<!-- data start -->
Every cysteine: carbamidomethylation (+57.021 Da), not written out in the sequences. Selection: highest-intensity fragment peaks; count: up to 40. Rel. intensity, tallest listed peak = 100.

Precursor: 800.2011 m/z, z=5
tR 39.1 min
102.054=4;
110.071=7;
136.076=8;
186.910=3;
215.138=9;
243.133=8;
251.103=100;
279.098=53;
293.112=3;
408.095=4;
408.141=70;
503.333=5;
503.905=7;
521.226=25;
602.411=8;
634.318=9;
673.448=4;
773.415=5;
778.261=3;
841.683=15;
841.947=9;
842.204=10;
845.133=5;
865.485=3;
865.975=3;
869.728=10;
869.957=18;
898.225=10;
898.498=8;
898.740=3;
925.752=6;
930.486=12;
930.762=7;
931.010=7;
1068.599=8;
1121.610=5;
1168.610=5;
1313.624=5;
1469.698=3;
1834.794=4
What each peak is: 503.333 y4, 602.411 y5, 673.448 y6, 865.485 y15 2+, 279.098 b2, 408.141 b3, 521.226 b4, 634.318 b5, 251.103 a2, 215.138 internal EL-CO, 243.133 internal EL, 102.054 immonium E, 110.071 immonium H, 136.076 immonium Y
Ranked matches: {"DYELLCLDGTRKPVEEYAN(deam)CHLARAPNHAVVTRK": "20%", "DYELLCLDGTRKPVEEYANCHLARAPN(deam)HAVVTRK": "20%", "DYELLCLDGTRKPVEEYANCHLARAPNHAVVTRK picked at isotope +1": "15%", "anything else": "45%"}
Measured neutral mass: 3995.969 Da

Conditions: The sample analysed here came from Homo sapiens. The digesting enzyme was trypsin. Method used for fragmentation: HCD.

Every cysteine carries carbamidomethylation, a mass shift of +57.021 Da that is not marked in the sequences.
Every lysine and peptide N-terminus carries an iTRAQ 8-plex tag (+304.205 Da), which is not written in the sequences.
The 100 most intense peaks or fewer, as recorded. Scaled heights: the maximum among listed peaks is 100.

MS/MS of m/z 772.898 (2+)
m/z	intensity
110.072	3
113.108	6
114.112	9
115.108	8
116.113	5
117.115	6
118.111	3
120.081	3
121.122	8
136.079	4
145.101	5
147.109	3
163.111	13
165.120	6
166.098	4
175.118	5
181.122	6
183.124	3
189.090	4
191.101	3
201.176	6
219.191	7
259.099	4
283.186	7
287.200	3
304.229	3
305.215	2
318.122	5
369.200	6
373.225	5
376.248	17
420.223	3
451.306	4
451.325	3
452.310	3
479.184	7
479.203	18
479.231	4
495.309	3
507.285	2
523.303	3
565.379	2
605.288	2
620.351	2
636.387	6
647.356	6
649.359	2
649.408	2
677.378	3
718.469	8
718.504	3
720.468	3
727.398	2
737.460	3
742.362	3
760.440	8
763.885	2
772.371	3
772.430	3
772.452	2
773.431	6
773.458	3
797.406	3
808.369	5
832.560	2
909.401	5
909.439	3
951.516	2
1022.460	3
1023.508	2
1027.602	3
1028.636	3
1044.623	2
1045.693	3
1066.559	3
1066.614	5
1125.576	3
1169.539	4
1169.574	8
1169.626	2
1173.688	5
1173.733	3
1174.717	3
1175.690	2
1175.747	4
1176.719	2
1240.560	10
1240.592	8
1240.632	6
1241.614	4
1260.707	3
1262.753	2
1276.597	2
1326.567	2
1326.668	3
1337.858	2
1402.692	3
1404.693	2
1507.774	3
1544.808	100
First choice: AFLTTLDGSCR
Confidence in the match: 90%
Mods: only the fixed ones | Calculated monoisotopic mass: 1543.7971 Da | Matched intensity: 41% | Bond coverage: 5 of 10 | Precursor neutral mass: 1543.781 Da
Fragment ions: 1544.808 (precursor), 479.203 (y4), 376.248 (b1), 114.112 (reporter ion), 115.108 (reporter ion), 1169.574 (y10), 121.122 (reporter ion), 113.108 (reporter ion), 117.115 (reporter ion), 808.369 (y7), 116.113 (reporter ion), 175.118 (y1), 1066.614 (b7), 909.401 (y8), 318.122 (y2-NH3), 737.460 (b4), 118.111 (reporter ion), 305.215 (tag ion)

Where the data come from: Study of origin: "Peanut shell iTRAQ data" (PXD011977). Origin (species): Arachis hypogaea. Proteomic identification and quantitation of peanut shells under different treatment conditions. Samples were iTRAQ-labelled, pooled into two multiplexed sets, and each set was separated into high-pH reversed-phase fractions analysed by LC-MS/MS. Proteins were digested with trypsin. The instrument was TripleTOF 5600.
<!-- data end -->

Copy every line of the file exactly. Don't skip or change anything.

Every cysteine: carbamidomethylation (+57.021 Da), not written out in the sequences. Selection: highest-intensity fragment peaks; count: up to 40. Rel. intensity, tallest listed peak = 100.

Precursor: 800.2011 m/z, z=5
tR 39.1 min
102.054=4;
110.071=7;
136.076=8;
186.910=3;
215.138=9;
243.133=8;
251.103=100;
279.098=53;
293.112=3;
408.095=4;
408.141=70;
503.333=5;
503.905=7;
521.226=25;
602.411=8;
634.318=9;
673.448=4;
773.415=5;
778.261=3;
841.683=15;
841.947=9;
842.204=10;
845.133=5;
865.485=3;
865.975=3;
869.728=10;
869.957=18;
898.225=10;
898.498=8;
898.740=3;
925.752=6;
930.486=12;
930.762=7;
931.010=7;
1068.599=8;
1121.610=5;
1168.610=5;
1313.624=5;
1469.698=3;
1834.794=4
What each peak is: 503.333 y4, 602.411 y5, 673.448 y6, 865.485 y15 2+, 279.098 b2, 408.141 b3, 521.226 b4, 634.318 b5, 251.103 a2, 215.138 internal EL-CO, 243.133 internal EL, 102.054 immonium E, 110.071 immonium H, 136.076 immonium Y
Ranked matches: {"DYELLCLDGTRKPVEEYAN(deam)CHLARAPNHAVVTRK": "20%", "DYELLCLDGTRKPVEEYANCHLARAPN(deam)HAVVTRK": "20%", "DYELLCLDGTRKPVEEYANCHLARAPNHAVVTRK picked at isotope +1": "15%", "anything else": "45%"}
Measured neutral mass: 3995.969 Da

Conditions: The sample analysed here came from Homo sapiens. The digesting enzyme was trypsin. Method used for fragmentation: HCD.

Every cysteine carries carbamidomethylation, a mass shift of +57.021 Da that is not marked in the sequences.
Every lysine and peptide N-terminus carries an iTRAQ 8-plex tag (+304.205 Da), which is not written in the sequences.
The 100 most intense peaks or fewer, as recorded. Scaled heights: the maximum among listed peaks is 100.

MS/MS of m/z 772.898 (2+)
m/z	intensity
110.072	3
113.108	6
114.112	9
115.108	8
116.113	5
117.115	6
118.111	3
120.081	3
121.122	8
136.079	4
145.101	5
147.109	3
163.111	13
165.120	6
166.098	4
175.118	5
181.122	6
183.124	3
189.090	4
191.101	3
201.176	6
219.191	7
259.099	4
283.186	7
287.200	3
304.229	3
305.215	2
318.122	5
369.200	6
373.225	5
376.248	17
420.223	3
451.306	4
451.325	3
452.310	3
479.184	7
479.203	18
479.231	4
495.309	3
507.285	2
523.303	3
565.379	2
605.288	2
620.351	2
636.387	6
647.356	6
649.359	2
649.408	2
677.378	3
718.469	8
718.504	3
720.468	3
727.398	2
737.460	3
742.362	3
760.440	8
763.885	2
772.371	3
772.430	3
772.452	2
773.431	6
773.458	3
797.406	3
808.369	5
832.560	2
909.401	5
909.439	3
951.516	2
1022.460	3
1023.508	2
1027.602	3
1028.636	3
1044.623	2
1045.693	3
1066.559	3
1066.614	5
1125.576	3
1169.539	4
1169.574	8
1169.626	2
1173.688	5
1173.733	3
1174.717	3
1175.690	2
1175.747	4
1176.719	2
1240.560	10
1240.592	8
1240.632	6
1241.614	4
1260.707	3
1262.753	2
1276.597	2
1326.567	2
1326.668	3
1337.858	2
1402.692	3
1404.693	2
1507.774	3
1544.808	100
First choice: AFLTTLDGSCR
Confidence in the match: 90%
Mods: only the fixed ones | Calculated monoisotopic mass: 1543.7971 Da | Matched intensity: 41% | Bond coverage: 5 of 10 | Precursor neutral mass: 1543.781 Da
Fragment ions: 1544.808 (precursor), 479.203 (y4), 376.248 (b1), 114.112 (reporter ion), 115.108 (reporter ion), 1169.574 (y10), 121.122 (reporter ion), 113.108 (reporter ion), 117.115 (reporter ion), 808.369 (y7), 116.113 (reporter ion), 175.118 (y1), 1066.614 (b7), 909.401 (y8), 318.122 (y2-NH3), 737.460 (b4), 118.111 (reporter ion), 305.215 (tag ion)

Where the data come from: Study of origin: "Peanut shell iTRAQ data" (PXD011977). Origin (species): Arachis hypogaea. Proteomic identification and quantitation of peanut shells under different treatment conditions. Samples were iTRAQ-labelled, pooled into two multiplexed sets, and each set was separated into high-pH reversed-phase fractions analysed by LC-MS/MS. Proteins were digested with trypsin. The instrument was TripleTOF 5600.